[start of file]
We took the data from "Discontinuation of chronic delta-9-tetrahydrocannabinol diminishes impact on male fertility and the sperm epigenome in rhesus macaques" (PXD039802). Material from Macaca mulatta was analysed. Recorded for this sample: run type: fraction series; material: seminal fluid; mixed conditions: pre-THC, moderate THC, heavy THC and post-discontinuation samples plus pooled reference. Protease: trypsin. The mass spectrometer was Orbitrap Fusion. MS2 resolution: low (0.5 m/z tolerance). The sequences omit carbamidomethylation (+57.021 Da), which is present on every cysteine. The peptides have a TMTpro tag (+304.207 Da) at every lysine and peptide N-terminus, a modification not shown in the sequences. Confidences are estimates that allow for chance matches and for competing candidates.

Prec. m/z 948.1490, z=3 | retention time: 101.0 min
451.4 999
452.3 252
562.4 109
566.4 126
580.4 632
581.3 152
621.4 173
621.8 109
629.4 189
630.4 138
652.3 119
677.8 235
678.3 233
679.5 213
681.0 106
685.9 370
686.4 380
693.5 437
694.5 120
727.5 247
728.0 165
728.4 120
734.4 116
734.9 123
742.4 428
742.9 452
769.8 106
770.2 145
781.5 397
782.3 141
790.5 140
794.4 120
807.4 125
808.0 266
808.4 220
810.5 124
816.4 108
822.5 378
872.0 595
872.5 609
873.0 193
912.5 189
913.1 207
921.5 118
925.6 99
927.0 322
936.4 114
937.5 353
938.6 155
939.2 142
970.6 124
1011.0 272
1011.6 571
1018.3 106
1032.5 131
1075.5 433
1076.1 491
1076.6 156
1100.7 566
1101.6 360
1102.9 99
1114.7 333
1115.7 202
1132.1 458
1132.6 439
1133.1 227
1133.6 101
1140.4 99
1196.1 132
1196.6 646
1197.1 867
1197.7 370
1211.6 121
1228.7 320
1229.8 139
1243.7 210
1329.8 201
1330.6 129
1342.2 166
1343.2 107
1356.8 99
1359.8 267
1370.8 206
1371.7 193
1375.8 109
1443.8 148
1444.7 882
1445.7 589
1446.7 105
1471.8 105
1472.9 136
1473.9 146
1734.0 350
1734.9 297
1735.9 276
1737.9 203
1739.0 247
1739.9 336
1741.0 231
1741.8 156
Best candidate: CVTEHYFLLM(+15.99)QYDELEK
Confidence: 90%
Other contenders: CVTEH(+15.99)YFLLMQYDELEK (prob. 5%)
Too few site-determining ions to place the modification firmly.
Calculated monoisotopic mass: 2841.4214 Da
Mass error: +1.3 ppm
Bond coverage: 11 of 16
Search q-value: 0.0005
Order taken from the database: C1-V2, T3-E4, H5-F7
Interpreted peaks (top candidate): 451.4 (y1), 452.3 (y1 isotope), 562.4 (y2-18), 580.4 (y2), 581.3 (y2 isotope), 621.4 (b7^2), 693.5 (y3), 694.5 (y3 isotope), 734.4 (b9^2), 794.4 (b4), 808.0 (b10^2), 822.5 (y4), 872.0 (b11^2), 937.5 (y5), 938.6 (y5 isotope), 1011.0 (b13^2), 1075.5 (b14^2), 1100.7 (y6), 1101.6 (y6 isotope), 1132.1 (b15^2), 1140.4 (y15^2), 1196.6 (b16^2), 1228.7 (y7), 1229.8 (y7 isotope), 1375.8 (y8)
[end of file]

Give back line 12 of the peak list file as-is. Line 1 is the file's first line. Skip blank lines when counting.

630.4 138